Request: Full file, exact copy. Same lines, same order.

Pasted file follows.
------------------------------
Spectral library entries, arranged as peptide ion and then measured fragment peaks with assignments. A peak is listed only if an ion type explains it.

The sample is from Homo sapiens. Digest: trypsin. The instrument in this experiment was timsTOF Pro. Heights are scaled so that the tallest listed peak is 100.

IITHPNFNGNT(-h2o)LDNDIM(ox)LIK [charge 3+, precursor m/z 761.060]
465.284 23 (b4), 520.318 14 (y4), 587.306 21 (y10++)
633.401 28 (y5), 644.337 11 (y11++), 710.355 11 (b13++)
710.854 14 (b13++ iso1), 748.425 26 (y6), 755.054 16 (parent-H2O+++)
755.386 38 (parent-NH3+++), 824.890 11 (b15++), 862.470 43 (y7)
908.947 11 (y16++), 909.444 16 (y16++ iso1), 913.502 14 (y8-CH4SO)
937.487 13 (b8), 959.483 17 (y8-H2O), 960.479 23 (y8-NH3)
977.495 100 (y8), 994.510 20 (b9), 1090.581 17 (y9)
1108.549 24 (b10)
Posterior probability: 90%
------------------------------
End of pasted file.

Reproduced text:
Spectral library entries, arranged as peptide ion and then measured fragment peaks with assignments. A peak is listed only if an ion type explains it.

The sample is from Homo sapiens. Digest: trypsin. The instrument in this experiment was timsTOF Pro. Heights are scaled so that the tallest listed peak is 100.

IITHPNFNGNT(-h2o)LDNDIM(ox)LIK [charge 3+, precursor m/z 761.060]
465.284 23 (b4), 520.318 14 (y4), 587.306 21 (y10++)
633.401 28 (y5), 644.337 11 (y11++), 710.355 11 (b13++)
710.854 14 (b13++ iso1), 748.425 26 (y6), 755.054 16 (parent-H2O+++)
755.386 38 (parent-NH3+++), 824.890 11 (b15++), 862.470 43 (y7)
908.947 11 (y16++), 909.444 16 (y16++ iso1), 913.502 14 (y8-CH4SO)
937.487 13 (b8), 959.483 17 (y8-H2O), 960.479 23 (y8-NH3)
977.495 100 (y8), 994.510 20 (b9), 1090.581 17 (y9)
1108.549 24 (b10)
Posterior probability: 90%